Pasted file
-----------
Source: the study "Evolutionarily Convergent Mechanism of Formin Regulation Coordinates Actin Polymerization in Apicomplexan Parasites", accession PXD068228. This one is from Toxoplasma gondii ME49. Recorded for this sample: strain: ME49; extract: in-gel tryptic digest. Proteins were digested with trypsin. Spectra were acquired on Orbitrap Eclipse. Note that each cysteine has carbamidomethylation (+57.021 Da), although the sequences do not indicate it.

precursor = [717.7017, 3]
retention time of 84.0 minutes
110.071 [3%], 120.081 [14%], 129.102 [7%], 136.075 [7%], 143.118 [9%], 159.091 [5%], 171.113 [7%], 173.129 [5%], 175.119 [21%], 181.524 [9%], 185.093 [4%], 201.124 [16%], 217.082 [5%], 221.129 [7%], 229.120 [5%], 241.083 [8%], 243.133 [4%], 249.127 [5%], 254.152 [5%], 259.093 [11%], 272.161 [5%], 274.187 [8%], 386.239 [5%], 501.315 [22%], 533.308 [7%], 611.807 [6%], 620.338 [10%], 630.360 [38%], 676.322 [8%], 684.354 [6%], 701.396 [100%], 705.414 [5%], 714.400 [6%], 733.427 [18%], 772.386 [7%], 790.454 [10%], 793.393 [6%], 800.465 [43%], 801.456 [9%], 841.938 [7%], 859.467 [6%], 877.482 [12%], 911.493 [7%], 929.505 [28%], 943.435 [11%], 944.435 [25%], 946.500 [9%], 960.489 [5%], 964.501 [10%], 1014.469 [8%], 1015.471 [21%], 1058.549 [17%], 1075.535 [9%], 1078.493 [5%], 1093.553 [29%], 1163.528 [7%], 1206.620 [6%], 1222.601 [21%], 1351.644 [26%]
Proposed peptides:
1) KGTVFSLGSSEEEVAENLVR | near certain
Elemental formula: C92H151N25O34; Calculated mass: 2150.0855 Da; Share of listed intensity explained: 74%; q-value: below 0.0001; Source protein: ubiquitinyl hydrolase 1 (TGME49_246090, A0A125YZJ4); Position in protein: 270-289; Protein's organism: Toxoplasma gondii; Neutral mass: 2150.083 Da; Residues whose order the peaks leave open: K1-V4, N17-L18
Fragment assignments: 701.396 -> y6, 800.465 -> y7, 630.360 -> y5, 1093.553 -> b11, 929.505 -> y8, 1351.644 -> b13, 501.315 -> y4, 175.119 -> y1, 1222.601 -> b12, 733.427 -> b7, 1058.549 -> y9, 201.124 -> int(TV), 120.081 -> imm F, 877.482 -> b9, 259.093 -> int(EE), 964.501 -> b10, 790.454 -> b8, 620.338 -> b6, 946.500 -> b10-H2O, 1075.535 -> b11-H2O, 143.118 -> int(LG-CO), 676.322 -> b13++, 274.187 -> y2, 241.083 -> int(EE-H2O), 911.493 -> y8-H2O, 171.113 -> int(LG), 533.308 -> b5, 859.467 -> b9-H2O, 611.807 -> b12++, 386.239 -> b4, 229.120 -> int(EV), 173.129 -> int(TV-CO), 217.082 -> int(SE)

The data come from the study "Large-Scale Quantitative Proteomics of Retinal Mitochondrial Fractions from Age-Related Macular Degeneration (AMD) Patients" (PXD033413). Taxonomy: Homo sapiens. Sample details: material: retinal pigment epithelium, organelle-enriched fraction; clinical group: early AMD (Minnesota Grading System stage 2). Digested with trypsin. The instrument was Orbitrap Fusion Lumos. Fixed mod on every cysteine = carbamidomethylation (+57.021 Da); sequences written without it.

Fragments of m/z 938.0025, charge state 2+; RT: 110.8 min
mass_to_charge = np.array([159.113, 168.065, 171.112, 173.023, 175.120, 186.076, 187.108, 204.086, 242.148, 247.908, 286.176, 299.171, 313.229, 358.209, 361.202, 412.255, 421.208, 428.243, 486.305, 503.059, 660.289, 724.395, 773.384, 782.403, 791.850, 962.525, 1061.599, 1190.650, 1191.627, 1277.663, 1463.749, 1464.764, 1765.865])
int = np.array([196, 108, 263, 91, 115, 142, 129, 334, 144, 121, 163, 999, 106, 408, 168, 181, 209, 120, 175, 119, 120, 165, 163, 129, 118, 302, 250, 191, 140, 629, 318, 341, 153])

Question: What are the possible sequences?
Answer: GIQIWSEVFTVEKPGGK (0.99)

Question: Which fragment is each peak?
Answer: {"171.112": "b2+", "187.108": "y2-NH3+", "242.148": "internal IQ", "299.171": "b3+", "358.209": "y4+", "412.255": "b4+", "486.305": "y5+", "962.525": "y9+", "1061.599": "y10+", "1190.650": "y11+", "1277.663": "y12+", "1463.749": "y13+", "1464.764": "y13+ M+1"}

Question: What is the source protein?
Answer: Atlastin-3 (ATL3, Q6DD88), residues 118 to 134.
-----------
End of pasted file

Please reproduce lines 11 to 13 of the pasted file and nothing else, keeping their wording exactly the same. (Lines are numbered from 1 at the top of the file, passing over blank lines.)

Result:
mass_to_charge = np.array([159.113, 168.065, 171.112, 173.023, 175.120, 186.076, 187.108, 204.086, 242.148, 247.908, 286.176, 299.171, 313.229, 358.209, 361.202, 412.255, 421.208, 428.243, 486.305, 503.059, 660.289, 724.395, 773.384, 782.403, 791.850, 962.525, 1061.599, 1190.650, 1191.627, 1277.663, 1463.749, 1464.764, 1765.865])
int = np.array([196, 108, 263, 91, 115, 142, 129, 334, 144, 121, 163, 999, 106, 408, 168, 181, 209, 120, 175, 119, 120, 165, 163, 129, 118, 302, 250, 191, 140, 629, 318, 341, 153])

Question: What are the possible sequences?